September 2016-General Omar Bradley
Gen. Omar Bradley led millions of U.S. soldiers in World War II, but first he led the Jackrabbits.
South Dakota State College’s (now South Dakota State University) 1921 yearbook, the Jack Rabbit, states, “We can truthfully say that this has been one of the most successful years for the military department in the history of the college … The interest the men take and the splendid work the military department is doing are due to the efforts of Major Omar N. Bradley, our commandant. Major Bradley has served in the 14th Infantry since 1915, spending over a year in active service on the border (U.S.-Mexican). He is a graduate of West Point and has taken over the work as a West Point man would.
“Not only has he organized the battalion and brought the drill to cover a larger scope of military tactics than ever before, but he has spent more time and energy in promoting the physical welfare of the students. This he has done by organizing classes in boxing and wrestling. He has also taken an active part in coaching athletics and has won a place in the esteem of every State student.”
Bradley had joined the SDSC faculty in the fall of 1919. He had applied for a position as a military instructor at a college with a Reserve Officer Training Corps unit, wanting to teach in Washington or Oregon. The choice he indicated for geographic area, “Northwest,” denoted North Dakota and South Dakota, not the Pacific Northwest.
“As a result of this misunderstanding, on August 25, I was assigned to be assistant professor of military science and tactics at the South Dakota State College (of Agriculture and Mechanic Arts) in Brookings,” Bradley wrote in his autobiography, “A General’s Life.”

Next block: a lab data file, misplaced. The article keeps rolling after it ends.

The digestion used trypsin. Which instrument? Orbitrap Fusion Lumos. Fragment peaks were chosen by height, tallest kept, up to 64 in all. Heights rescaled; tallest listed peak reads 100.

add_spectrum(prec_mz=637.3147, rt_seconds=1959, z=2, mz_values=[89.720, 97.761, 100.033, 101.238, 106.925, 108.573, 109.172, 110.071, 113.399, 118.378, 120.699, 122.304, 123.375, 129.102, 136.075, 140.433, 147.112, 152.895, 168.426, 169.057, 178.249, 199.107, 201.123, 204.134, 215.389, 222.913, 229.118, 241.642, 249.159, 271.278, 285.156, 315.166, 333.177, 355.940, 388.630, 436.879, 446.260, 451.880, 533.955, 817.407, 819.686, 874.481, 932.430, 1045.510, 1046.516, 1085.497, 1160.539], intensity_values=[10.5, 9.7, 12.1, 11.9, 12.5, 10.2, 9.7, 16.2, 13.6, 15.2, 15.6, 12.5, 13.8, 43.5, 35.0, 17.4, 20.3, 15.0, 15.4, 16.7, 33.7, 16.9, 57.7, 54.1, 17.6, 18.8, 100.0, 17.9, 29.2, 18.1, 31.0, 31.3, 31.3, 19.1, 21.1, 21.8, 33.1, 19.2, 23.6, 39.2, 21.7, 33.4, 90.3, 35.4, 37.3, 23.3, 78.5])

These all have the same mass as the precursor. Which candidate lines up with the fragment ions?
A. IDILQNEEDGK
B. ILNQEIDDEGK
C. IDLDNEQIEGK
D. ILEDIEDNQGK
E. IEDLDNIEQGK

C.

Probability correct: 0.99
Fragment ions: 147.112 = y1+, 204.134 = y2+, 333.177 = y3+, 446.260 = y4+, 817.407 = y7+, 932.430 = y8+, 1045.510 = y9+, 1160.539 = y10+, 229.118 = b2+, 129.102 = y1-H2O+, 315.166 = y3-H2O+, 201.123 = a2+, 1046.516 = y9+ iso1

“Our year at Brookings was a bitterly cold one, but the work turned out to be interesting and challenging.”
After a summer at an ROTC encampment in Michigan and camping in Minnesota, Bradley and his wife, Mary, returned to Bookings in late August of 1920 prepared for another school year.
“I was soon astonished to receive a telegram ordering me to duty at West Point ‘without delay,’ as an instructor in the math department,” Bradley wrote in his autobiography.
Bradley was described as a tall man, at just over 6 feet, lanky, quiet, self-confident, a tough fighter and a brilliant military tactician.
During World War II, Bradley was involved in every crucial decision that determined the outcome of the war in Europe from 1943 on. He was known as “The Soldier’s General” by his troops because of his concern for the men he led.
Following World War II, Bradley directed the Veterans Administration, succeeded Dwight Eisenhower as Army Chief of Staff and later became first Chairman of the Joint Chiefs of Staff. He died on April 8, 1981, at age 88, the nation’s last five-star general.
Though Bradley’s time in South Dakota was short, he seemed to enjoy it. An article in the Brookings Register the day after the general’s death stated that Bradley became chairman of the board at Bulova. At the time of the article’s publication in 1981, Bulova watches were distributed to the outstanding ROTC graduate at SDSU, and outstanding members of the freshman, sophomore and junior classes received autographed copies of Bradley’s autobiography.
A representative of Bulova said that when asked about Brookings, “He (Bradley) spoke at great length of many things, the fact that Brookings, at that time, had no paved streets, the football team he helped to coach, the boxing team that was formulated the same year, the wonderful hunting, the fine people he met, as well as the great group of reserve officers he commanded. “
Bradley returned to Brookings at least once, in 1946, to hunt, according to the Register.
“There is no standard against which to compare Bradley as an army group commander. During the fighting in Europe, his calm and effective presence was important in times of crisis, as was his deft touch in handling subordinates,” stated an online article courtesy of the United States Army Center for Military History.
The photo of the U.S.S. South Dakota is courtesy of the State Archives.
This moment in South Dakota history is provided by the South Dakota Historical Society Foundation, the nonprofit fundraising partner of the South Dakota State Historical Society at the Cultural Heritage Center in Pierre. Find us on the web at www.sdhsf.org. Contact us at email@example.com to submit a story idea.